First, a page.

While interviews have only generally associated with job applications, many other application processes are starting to adopt the interview component today. Whether it is for college admissions, a scholarship, or an internship, interviews seem to appear in many places for the modern college student. Luckily, all application processes require the interview for the same two things–to see who you are off paper and to see if you are a right fit for their college, scholarship, or company. So put your best foot forward, and start sharpening those interview skills. This guide will help you develop interview skills to get your foot in the door to many organizations.
Do your homework before the interview
First and foremost, it’s important to plan ahead before all interviews. Do research on the school, scholarship foundation, or company and the person who will be interviewing you. Knowing the background of the school, scholarship foundation, or company will give you an idea of what they are looking for in a potential student, recipient, intern, or employee. After you get good idea of the desired candidate, look through your own resume and look for experiences or achievements you may want to speak about that makes you an asset. If the interview is with a school or a company, know why you want to attend or work there. If it is with a scholarship representative, know why you are deserving of the scholarship. You may want to do some role play or write your answers down to keep your responses clear and concise. The important thing is to prepare what you might say.
Interview skills for a successful interview
- Punctuality– Be punctual. This is an important step to do at your interview to make a good first impression. Being on time or better yet, early, shows the interviewer you are eager to be there. A first impression is a lasting impression.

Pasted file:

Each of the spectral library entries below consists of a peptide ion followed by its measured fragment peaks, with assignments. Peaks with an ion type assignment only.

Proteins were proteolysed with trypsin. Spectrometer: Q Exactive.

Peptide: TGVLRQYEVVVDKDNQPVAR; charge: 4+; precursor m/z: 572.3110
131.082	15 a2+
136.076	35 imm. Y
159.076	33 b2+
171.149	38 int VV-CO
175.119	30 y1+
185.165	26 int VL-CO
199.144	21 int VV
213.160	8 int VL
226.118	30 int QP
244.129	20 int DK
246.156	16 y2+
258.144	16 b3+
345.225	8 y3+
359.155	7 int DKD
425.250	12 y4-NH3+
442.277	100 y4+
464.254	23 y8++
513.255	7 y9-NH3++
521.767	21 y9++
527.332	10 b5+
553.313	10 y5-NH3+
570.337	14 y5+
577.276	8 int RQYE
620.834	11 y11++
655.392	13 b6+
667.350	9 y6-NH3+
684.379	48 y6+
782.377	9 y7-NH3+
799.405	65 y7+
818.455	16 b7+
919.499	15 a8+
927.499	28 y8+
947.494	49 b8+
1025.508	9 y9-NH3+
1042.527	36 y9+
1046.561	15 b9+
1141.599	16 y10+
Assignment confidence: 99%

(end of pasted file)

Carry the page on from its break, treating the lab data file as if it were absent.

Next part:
- Eye Contact- You want to maintain eye contact throughout your interview. Although it may be hard to do so when you are thinking about a response to a question, maintaining eye contact communicates attentiveness and interest in what the interviewer is saying.
- Adapt to the Conversation– The tricky part about an interview is that you never know what you will be asked. Although you may have prepared responses to questions you were sure you would be asked, be prepared to adapt to the conversation. The conversation may not go as you predict. The interviewer may ask unexpected questions to retrieve organic responses. If this happens, remember that you prepared and trust yourself to respond naturally.
- Ask Questions– At the end of your interview, ask questions. Although the interviewer will normally ask you if you have any questions, it is important you ask to ask if he or she does not. Asking questions will reinforce that you are interested in the school, scholarship, or company.
By following the steps mentioned above, your interview skills and your chances of success will increase drastically. Lastly, it’s not always easy to practice, but whether it’s in front of a mirror, a friend, family member, or your pet, the more time you spend in rehearsing, the more confident and professional you will be in an interview. Practice, practice, practice!